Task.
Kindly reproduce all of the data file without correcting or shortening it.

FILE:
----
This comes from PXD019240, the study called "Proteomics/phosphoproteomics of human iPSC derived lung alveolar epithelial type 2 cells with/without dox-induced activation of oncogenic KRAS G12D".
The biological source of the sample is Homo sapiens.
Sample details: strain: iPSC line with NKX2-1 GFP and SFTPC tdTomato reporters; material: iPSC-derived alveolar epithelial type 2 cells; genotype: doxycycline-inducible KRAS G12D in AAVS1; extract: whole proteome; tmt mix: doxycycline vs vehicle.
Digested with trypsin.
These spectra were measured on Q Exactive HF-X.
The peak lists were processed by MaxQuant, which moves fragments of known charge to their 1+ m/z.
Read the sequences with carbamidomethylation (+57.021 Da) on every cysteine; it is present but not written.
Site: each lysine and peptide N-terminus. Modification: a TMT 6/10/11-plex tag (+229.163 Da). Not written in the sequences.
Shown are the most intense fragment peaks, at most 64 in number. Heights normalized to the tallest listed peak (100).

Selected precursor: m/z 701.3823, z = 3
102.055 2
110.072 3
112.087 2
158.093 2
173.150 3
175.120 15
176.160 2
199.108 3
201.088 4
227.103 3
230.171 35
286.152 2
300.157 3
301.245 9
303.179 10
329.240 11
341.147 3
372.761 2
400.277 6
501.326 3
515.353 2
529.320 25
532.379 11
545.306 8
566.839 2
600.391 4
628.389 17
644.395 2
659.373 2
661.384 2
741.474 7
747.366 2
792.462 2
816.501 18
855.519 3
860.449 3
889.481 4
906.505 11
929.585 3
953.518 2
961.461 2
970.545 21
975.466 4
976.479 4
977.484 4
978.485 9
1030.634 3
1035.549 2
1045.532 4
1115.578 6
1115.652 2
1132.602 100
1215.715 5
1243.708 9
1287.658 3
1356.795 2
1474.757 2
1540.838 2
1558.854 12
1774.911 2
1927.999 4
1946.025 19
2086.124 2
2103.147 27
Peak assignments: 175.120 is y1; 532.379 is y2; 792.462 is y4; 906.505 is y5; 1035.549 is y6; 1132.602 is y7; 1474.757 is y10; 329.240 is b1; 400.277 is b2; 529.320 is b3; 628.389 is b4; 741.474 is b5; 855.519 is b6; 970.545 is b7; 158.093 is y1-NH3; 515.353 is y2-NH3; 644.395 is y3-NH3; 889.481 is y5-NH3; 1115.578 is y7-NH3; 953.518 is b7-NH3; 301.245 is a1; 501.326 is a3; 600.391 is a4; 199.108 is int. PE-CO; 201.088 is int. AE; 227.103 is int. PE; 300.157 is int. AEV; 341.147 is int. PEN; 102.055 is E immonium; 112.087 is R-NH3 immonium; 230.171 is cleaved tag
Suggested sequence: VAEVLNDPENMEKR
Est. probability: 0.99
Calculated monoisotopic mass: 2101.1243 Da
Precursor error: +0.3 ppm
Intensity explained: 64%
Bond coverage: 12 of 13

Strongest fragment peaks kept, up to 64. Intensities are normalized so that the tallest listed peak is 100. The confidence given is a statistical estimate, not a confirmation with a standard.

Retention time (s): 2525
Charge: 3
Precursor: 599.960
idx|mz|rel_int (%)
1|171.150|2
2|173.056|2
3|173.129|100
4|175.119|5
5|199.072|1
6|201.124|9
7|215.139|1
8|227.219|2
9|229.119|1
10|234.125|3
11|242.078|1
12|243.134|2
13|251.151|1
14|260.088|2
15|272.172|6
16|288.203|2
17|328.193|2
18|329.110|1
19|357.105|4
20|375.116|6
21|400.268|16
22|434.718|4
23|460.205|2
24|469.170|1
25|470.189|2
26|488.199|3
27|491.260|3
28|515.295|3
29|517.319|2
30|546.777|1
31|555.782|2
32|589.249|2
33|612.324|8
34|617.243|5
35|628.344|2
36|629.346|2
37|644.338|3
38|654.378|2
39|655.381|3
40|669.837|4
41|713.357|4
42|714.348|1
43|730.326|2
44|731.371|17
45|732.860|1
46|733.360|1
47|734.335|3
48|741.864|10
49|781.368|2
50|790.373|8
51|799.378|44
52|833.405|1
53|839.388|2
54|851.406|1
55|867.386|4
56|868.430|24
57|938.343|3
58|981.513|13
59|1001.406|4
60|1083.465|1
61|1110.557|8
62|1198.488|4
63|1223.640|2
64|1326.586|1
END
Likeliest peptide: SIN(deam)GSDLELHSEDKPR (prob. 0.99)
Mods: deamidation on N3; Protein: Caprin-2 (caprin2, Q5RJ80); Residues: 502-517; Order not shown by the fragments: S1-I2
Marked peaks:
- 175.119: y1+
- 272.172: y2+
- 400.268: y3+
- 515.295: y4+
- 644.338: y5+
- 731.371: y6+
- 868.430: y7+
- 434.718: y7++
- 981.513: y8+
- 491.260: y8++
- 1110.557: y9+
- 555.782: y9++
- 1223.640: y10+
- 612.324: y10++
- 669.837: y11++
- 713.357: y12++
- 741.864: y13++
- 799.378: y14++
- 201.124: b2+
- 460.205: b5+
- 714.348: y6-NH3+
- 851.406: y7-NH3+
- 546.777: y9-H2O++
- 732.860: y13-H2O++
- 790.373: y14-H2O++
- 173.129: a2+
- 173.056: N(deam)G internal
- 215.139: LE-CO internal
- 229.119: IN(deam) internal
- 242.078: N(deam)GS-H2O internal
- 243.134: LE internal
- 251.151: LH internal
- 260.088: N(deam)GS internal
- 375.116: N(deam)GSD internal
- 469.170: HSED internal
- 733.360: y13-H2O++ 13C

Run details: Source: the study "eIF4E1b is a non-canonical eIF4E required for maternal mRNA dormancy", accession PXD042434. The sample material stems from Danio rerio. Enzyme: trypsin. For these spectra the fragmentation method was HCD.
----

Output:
This comes from PXD019240, the study called "Proteomics/phosphoproteomics of human iPSC derived lung alveolar epithelial type 2 cells with/without dox-induced activation of oncogenic KRAS G12D".
The biological source of the sample is Homo sapiens.
Sample details: strain: iPSC line with NKX2-1 GFP and SFTPC tdTomato reporters; material: iPSC-derived alveolar epithelial type 2 cells; genotype: doxycycline-inducible KRAS G12D in AAVS1; extract: whole proteome; tmt mix: doxycycline vs vehicle.
Digested with trypsin.
These spectra were measured on Q Exactive HF-X.
The peak lists were processed by MaxQuant, which moves fragments of known charge to their 1+ m/z.
Read the sequences with carbamidomethylation (+57.021 Da) on every cysteine; it is present but not written.
Site: each lysine and peptide N-terminus. Modification: a TMT 6/10/11-plex tag (+229.163 Da). Not written in the sequences.
Shown are the most intense fragment peaks, at most 64 in number. Heights normalized to the tallest listed peak (100).

Selected precursor: m/z 701.3823, z = 3
102.055 2
110.072 3
112.087 2
158.093 2
173.150 3
175.120 15
176.160 2
199.108 3
201.088 4
227.103 3
230.171 35
286.152 2
300.157 3
301.245 9
303.179 10
329.240 11
341.147 3
372.761 2
400.277 6
501.326 3
515.353 2
529.320 25
532.379 11
545.306 8
566.839 2
600.391 4
628.389 17
644.395 2
659.373 2
661.384 2
741.474 7
747.366 2
792.462 2
816.501 18
855.519 3
860.449 3
889.481 4
906.505 11
929.585 3
953.518 2
961.461 2
970.545 21
975.466 4
976.479 4
977.484 4
978.485 9
1030.634 3
1035.549 2
1045.532 4
1115.578 6
1115.652 2
1132.602 100
1215.715 5
1243.708 9
1287.658 3
1356.795 2
1474.757 2
1540.838 2
1558.854 12
1774.911 2
1927.999 4
1946.025 19
2086.124 2
2103.147 27
Peak assignments: 175.120 is y1; 532.379 is y2; 792.462 is y4; 906.505 is y5; 1035.549 is y6; 1132.602 is y7; 1474.757 is y10; 329.240 is b1; 400.277 is b2; 529.320 is b3; 628.389 is b4; 741.474 is b5; 855.519 is b6; 970.545 is b7; 158.093 is y1-NH3; 515.353 is y2-NH3; 644.395 is y3-NH3; 889.481 is y5-NH3; 1115.578 is y7-NH3; 953.518 is b7-NH3; 301.245 is a1; 501.326 is a3; 600.391 is a4; 199.108 is int. PE-CO; 201.088 is int. AE; 227.103 is int. PE; 300.157 is int. AEV; 341.147 is int. PEN; 102.055 is E immonium; 112.087 is R-NH3 immonium; 230.171 is cleaved tag
Suggested sequence: VAEVLNDPENMEKR
Est. probability: 0.99
Calculated monoisotopic mass: 2101.1243 Da
Precursor error: +0.3 ppm
Intensity explained: 64%
Bond coverage: 12 of 13

Strongest fragment peaks kept, up to 64. Intensities are normalized so that the tallest listed peak is 100. The confidence given is a statistical estimate, not a confirmation with a standard.

Retention time (s): 2525
Charge: 3
Precursor: 599.960
idx|mz|rel_int (%)
1|171.150|2
2|173.056|2
3|173.129|100
4|175.119|5
5|199.072|1
6|201.124|9
7|215.139|1
8|227.219|2
9|229.119|1
10|234.125|3
11|242.078|1
12|243.134|2
13|251.151|1
14|260.088|2
15|272.172|6
16|288.203|2
17|328.193|2
18|329.110|1
19|357.105|4
20|375.116|6
21|400.268|16
22|434.718|4
23|460.205|2
24|469.170|1
25|470.189|2
26|488.199|3
27|491.260|3
28|515.295|3
29|517.319|2
30|546.777|1
31|555.782|2
32|589.249|2
33|612.324|8
34|617.243|5
35|628.344|2
36|629.346|2
37|644.338|3
38|654.378|2
39|655.381|3
40|669.837|4
41|713.357|4
42|714.348|1
43|730.326|2
44|731.371|17
45|732.860|1
46|733.360|1
47|734.335|3
48|741.864|10
49|781.368|2
50|790.373|8
51|799.378|44
52|833.405|1
53|839.388|2
54|851.406|1
55|867.386|4
56|868.430|24
57|938.343|3
58|981.513|13
59|1001.406|4
60|1083.465|1
61|1110.557|8
62|1198.488|4
63|1223.640|2
64|1326.586|1
END
Likeliest peptide: SIN(deam)GSDLELHSEDKPR (prob. 0.99)
Mods: deamidation on N3; Protein: Caprin-2 (caprin2, Q5RJ80); Residues: 502-517; Order not shown by the fragments: S1-I2
Marked peaks:
- 175.119: y1+
- 272.172: y2+
- 400.268: y3+
- 515.295: y4+
- 644.338: y5+
- 731.371: y6+
- 868.430: y7+
- 434.718: y7++
- 981.513: y8+
- 491.260: y8++
- 1110.557: y9+
- 555.782: y9++
- 1223.640: y10+
- 612.324: y10++
- 669.837: y11++
- 713.357: y12++
- 741.864: y13++
- 799.378: y14++
- 201.124: b2+
- 460.205: b5+
- 714.348: y6-NH3+
- 851.406: y7-NH3+
- 546.777: y9-H2O++
- 732.860: y13-H2O++
- 790.373: y14-H2O++
- 173.129: a2+
- 173.056: N(deam)G internal
- 215.139: LE-CO internal
- 229.119: IN(deam) internal
- 242.078: N(deam)GS-H2O internal
- 243.134: LE internal
- 251.151: LH internal
- 260.088: N(deam)GS internal
- 375.116: N(deam)GSD internal
- 469.170: HSED internal
- 733.360: y13-H2O++ 13C

Run details: Source: the study "eIF4E1b is a non-canonical eIF4E required for maternal mRNA dormancy", accession PXD042434. The sample material stems from Danio rerio. Enzyme: trypsin. For these spectra the fragmentation method was HCD.